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Davis v. United States - 564 U.S. 229, 131 S. Ct. 2419 (2011)


It is one thing for the criminal to go free because the police blundered. It is quite another to set the criminal free because the constable has scrupulously adhered to governing law. Excluding evidence in such cases deters no police misconduct and imposes substantial social costs. When the police conduct a search in objectively reasonable reliance on binding appellate precedent, the exclusionary rule does not apply.


While conducting a routine vehicle stop, police arrested petitioner Willie Davis, a passenger, for giving a false name. After handcuffing Davis and securing the scene, the police searched the vehicle and found Davis' revolver. Davis was then indicted on charges of being a felon in possession of a firearm. In a suppression motion, Davis acknowledged that the search of the vehicle complied with existing Eleventh Circuit precedent interpreting New York v. Belton, 453 U.S. 454, 101 S. Ct. 2860, 69 L. Ed. 2d 768, but Davis raised a Fourth Amendment challenge to preserve the issue on appeal. The District Court denied the motion, and Davis was convicted. While his appeal was pending, this Court announced, in Arizona v. Gant, 556 U.S. 332, 343, 129 S. Ct. 1710, 173 L. Ed. 2d 485, a new rule governing automobile searches incident to arrests of recent occupants. The Eleventh Circuit held, under Gant, that the vehicle search at issue violated Davis' Fourth Amendment rights, but the court declined to suppress the revolver and affirmed Davis' conviction.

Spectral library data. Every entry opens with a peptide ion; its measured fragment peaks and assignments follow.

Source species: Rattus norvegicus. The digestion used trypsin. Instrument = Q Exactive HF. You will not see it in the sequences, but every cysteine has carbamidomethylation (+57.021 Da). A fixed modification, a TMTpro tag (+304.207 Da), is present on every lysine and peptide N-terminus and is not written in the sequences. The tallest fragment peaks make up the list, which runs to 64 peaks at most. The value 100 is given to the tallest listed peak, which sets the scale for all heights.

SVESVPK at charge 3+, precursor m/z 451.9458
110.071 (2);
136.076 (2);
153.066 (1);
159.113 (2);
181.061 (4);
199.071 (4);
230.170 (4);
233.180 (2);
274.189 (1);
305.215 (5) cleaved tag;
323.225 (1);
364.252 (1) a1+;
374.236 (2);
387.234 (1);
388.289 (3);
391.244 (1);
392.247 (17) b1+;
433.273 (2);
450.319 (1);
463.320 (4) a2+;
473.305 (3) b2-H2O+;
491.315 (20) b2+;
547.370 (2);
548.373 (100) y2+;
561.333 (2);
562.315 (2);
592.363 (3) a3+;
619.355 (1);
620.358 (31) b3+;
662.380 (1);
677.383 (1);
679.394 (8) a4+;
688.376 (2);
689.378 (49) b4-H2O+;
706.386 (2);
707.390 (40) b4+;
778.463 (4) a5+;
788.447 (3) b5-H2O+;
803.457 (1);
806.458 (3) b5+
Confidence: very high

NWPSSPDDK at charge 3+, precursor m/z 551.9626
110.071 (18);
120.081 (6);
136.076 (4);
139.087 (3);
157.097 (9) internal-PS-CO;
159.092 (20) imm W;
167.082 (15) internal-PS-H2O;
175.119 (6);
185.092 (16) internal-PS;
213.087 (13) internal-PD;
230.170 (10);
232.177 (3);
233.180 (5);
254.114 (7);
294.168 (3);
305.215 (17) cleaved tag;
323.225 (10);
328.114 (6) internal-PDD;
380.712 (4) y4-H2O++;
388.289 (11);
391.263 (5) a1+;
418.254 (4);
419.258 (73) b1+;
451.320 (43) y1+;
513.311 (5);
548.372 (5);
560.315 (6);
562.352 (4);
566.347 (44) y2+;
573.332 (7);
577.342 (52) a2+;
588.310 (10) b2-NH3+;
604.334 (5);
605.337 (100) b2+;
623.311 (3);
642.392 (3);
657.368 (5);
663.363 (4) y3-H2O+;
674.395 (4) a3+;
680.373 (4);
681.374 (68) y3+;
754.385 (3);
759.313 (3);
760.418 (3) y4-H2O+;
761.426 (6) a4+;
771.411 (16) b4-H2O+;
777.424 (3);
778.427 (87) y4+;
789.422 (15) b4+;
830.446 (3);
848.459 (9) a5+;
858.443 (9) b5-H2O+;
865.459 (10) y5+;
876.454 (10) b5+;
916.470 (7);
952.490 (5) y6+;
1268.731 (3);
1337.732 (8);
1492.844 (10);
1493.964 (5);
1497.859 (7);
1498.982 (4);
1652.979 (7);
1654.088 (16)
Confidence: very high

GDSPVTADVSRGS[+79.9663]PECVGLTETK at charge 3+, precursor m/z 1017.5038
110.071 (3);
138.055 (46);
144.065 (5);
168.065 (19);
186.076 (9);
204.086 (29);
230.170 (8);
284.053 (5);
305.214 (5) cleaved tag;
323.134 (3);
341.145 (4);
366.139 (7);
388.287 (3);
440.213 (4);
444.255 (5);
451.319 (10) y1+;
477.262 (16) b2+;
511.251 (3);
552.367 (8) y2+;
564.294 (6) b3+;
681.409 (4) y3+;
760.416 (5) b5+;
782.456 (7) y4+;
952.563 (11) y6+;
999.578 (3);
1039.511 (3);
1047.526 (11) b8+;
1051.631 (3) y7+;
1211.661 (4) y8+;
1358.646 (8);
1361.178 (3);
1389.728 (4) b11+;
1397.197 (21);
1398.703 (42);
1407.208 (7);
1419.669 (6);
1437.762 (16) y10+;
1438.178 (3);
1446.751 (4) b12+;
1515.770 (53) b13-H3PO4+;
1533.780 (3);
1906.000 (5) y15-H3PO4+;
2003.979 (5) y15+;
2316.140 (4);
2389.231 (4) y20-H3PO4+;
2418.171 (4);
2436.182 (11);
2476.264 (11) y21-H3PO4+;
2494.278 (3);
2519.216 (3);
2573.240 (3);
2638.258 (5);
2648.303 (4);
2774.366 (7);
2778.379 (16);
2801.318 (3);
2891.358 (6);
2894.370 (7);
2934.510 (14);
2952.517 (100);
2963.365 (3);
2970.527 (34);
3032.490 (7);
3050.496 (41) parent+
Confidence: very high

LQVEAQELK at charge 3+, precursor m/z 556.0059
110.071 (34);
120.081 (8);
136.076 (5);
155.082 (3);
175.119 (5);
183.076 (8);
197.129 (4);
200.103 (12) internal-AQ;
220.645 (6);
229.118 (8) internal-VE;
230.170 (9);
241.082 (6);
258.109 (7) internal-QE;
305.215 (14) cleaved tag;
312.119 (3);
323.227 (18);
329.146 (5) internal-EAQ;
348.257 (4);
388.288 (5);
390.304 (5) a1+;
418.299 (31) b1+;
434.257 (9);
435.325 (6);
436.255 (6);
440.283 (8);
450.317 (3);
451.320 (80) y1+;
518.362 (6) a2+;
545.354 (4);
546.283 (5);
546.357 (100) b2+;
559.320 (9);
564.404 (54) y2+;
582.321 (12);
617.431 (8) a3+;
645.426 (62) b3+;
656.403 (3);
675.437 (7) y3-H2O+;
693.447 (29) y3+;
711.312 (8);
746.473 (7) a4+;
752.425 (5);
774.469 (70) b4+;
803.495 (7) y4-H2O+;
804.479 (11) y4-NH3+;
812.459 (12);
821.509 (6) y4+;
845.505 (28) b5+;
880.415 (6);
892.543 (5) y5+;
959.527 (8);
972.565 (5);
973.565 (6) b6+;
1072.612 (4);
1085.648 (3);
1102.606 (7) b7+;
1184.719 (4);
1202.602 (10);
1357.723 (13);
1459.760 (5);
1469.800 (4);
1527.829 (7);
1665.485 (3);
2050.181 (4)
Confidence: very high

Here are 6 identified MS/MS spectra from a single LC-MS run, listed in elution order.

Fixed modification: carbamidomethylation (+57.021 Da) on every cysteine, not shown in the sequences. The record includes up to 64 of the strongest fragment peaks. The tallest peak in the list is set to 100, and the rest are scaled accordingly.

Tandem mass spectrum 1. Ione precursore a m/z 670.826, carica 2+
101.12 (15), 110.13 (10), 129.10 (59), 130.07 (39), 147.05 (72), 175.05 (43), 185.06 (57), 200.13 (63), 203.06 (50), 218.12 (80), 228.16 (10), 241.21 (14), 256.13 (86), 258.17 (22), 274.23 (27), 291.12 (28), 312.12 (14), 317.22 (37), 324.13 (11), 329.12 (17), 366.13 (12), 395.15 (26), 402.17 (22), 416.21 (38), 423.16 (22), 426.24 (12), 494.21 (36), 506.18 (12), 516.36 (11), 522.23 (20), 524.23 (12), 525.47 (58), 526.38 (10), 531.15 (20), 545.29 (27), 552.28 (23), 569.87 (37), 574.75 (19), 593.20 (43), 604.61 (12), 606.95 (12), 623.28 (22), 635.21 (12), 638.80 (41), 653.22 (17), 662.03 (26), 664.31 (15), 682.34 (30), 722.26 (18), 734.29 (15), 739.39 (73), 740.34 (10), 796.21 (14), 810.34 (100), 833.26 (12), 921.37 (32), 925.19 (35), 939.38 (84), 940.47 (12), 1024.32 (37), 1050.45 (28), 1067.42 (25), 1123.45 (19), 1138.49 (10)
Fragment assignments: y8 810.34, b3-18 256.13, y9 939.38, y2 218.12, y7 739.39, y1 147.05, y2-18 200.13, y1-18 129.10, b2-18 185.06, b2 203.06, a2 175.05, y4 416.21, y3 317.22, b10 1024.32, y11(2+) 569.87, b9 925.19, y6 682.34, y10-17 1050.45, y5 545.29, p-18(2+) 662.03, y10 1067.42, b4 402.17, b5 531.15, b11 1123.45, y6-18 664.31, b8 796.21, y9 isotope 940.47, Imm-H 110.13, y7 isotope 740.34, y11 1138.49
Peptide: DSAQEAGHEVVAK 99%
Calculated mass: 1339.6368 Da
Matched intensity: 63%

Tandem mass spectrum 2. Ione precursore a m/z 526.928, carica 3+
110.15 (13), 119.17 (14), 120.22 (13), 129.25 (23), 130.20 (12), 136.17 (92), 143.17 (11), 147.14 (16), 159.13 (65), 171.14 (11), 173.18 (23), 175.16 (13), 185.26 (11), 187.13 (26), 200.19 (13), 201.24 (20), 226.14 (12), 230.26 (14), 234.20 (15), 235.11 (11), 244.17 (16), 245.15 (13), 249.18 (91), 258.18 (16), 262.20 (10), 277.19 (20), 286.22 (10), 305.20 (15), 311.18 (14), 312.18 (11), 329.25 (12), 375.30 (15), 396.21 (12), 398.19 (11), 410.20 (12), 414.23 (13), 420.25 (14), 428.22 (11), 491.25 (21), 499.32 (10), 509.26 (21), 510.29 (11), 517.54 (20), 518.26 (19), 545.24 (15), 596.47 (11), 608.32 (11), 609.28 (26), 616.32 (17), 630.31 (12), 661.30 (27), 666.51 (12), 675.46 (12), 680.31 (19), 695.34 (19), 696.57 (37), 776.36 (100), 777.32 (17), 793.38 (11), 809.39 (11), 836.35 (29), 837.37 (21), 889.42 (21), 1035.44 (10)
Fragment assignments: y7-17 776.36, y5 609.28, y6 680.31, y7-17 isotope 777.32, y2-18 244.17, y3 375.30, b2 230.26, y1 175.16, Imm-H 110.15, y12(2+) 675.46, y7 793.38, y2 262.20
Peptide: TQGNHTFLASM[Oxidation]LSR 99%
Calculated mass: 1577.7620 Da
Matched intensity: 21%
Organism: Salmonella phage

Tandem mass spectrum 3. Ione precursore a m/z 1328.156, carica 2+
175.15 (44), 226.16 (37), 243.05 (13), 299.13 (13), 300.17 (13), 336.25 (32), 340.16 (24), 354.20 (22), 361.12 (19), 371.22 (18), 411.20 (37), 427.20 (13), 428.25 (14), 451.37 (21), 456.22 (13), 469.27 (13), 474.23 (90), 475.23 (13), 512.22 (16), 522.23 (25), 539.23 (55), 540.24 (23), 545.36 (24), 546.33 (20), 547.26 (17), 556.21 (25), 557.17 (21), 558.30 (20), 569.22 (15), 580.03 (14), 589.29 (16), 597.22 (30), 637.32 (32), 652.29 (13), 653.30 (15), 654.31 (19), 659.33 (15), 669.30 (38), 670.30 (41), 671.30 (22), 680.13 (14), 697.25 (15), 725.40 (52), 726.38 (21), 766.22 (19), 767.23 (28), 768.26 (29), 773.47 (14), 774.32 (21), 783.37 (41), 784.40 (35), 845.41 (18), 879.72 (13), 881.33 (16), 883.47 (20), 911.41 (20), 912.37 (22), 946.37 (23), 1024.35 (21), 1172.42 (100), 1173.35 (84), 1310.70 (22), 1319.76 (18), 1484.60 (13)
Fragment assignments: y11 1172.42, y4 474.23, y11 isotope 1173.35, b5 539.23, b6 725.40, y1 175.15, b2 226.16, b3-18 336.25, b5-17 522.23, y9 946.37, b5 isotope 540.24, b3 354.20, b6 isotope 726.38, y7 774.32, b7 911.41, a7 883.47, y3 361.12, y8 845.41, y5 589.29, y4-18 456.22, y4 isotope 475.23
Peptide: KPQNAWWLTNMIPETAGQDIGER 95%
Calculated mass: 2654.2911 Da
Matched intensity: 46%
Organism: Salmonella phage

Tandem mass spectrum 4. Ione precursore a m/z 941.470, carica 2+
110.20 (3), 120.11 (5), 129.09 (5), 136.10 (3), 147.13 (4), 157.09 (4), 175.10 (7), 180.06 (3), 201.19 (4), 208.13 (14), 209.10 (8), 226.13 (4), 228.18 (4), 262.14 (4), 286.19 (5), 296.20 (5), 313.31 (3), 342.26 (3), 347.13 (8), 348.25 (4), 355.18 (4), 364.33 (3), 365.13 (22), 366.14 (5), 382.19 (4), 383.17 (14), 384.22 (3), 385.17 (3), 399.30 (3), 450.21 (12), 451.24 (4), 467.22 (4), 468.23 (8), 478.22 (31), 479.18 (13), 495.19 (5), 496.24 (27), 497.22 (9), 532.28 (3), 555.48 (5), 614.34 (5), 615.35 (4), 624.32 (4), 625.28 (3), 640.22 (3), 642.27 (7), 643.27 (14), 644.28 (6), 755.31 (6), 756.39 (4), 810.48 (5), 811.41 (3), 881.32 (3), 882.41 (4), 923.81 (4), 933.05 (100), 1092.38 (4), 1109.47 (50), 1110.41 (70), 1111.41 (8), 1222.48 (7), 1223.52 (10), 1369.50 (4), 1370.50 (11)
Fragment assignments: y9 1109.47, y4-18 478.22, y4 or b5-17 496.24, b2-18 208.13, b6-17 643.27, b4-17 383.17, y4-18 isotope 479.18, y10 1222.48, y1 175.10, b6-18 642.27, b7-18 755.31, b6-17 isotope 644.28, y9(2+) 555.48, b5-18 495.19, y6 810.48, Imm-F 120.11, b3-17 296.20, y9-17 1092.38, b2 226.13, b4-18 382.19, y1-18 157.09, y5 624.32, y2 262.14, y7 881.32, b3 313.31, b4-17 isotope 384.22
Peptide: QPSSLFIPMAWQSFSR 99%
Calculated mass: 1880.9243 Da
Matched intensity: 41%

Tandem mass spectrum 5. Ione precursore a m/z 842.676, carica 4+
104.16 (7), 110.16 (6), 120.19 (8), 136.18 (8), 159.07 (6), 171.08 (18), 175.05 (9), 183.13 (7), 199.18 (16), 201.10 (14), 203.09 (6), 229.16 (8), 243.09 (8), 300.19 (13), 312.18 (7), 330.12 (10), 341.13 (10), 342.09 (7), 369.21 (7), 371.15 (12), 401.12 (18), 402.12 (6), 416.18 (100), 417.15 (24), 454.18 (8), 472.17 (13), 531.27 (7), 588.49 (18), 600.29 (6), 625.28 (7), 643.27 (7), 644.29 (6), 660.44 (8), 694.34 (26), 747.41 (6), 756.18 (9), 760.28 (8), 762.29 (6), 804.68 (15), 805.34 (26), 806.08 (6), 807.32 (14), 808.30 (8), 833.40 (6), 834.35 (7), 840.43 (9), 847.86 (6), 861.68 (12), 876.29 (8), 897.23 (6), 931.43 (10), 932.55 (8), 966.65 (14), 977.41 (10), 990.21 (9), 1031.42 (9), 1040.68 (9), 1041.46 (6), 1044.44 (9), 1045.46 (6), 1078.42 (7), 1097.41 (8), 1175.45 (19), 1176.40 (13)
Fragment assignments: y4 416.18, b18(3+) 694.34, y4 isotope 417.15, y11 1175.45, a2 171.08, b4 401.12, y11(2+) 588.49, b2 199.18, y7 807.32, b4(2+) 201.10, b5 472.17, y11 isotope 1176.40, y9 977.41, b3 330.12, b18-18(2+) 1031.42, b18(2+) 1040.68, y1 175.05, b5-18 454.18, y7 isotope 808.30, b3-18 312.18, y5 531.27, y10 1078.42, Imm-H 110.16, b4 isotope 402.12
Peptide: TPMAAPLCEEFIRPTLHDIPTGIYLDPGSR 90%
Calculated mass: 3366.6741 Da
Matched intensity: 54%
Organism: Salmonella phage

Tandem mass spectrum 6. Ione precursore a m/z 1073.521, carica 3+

Was the search conducted subject to the exclusionary rule?




The U.S. Supreme Court held that, while the search violated the Fourth Amendment under its new precedent, the exclusionary rule did not apply to require suppression of the firearm since the police conducted the search in objectively reasonable reliance on existing and binding judicial precedent. The sole purpose of the exclusionary rule was to deter deliberate or reckless disregard for Fourth Amendment rights, the police acted with an objectively reasonable and good-faith belief that their conduct was lawful, and the exclusionary rule did not require deterrence of such conduct. Further, while the new precedent applied retroactively to the defendant during his appeal, the exclusionary rule did not automatically apply to the unconstitutional search since the purpose of the rule was not advanced by suppression.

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